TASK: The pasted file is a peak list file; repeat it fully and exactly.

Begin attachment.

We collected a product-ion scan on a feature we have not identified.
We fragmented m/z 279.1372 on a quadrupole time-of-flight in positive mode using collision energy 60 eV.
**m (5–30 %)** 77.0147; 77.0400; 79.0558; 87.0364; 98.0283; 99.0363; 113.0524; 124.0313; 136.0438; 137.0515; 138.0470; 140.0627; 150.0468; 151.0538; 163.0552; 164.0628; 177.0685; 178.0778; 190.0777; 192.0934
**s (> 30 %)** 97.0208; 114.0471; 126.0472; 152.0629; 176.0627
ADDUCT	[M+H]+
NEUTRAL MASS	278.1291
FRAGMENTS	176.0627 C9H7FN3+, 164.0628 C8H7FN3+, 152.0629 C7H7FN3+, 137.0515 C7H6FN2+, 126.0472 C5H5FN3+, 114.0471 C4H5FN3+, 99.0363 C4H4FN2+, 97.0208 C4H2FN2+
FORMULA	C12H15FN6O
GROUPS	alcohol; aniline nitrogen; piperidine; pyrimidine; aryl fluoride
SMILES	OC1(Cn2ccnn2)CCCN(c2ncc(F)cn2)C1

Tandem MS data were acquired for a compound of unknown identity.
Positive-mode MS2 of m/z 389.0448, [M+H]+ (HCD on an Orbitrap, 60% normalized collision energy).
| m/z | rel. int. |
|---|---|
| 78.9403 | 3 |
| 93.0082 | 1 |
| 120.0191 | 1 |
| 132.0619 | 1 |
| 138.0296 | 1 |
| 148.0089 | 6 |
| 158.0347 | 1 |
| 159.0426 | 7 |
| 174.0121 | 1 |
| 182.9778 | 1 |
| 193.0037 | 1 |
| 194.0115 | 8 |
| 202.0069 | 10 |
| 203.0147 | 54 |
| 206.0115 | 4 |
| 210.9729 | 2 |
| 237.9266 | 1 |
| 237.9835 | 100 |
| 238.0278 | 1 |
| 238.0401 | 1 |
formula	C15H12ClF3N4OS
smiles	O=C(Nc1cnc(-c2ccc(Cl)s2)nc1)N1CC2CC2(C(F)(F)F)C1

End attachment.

We collected a product-ion scan on a feature we have not identified.
We fragmented m/z 279.1372 on a quadrupole time-of-flight in positive mode using collision energy 60 eV.
**m (5–30 %)** 77.0147; 77.0400; 79.0558; 87.0364; 98.0283; 99.0363; 113.0524; 124.0313; 136.0438; 137.0515; 138.0470; 140.0627; 150.0468; 151.0538; 163.0552; 164.0628; 177.0685; 178.0778; 190.0777; 192.0934
**s (> 30 %)** 97.0208; 114.0471; 126.0472; 152.0629; 176.0627
ADDUCT	[M+H]+
NEUTRAL MASS	278.1291
FRAGMENTS	176.0627 C9H7FN3+, 164.0628 C8H7FN3+, 152.0629 C7H7FN3+, 137.0515 C7H6FN2+, 126.0472 C5H5FN3+, 114.0471 C4H5FN3+, 99.0363 C4H4FN2+, 97.0208 C4H2FN2+
FORMULA	C12H15FN6O
GROUPS	alcohol; aniline nitrogen; piperidine; pyrimidine; aryl fluoride
SMILES	OC1(Cn2ccnn2)CCCN(c2ncc(F)cn2)C1

Tandem MS data were acquired for a compound of unknown identity.
Positive-mode MS2 of m/z 389.0448, [M+H]+ (HCD on an Orbitrap, 60% normalized collision energy).
| m/z | rel. int. |
|---|---|
| 78.9403 | 3 |
| 93.0082 | 1 |
| 120.0191 | 1 |
| 132.0619 | 1 |
| 138.0296 | 1 |
| 148.0089 | 6 |
| 158.0347 | 1 |
| 159.0426 | 7 |
| 174.0121 | 1 |
| 182.9778 | 1 |
| 193.0037 | 1 |
| 194.0115 | 8 |
| 202.0069 | 10 |
| 203.0147 | 54 |
| 206.0115 | 4 |
| 210.9729 | 2 |
| 237.9266 | 1 |
| 237.9835 | 100 |
| 238.0278 | 1 |
| 238.0401 | 1 |
formula	C15H12ClF3N4OS
smiles	O=C(Nc1cnc(-c2ccc(Cl)s2)nc1)N1CC2CC2(C(F)(F)F)C1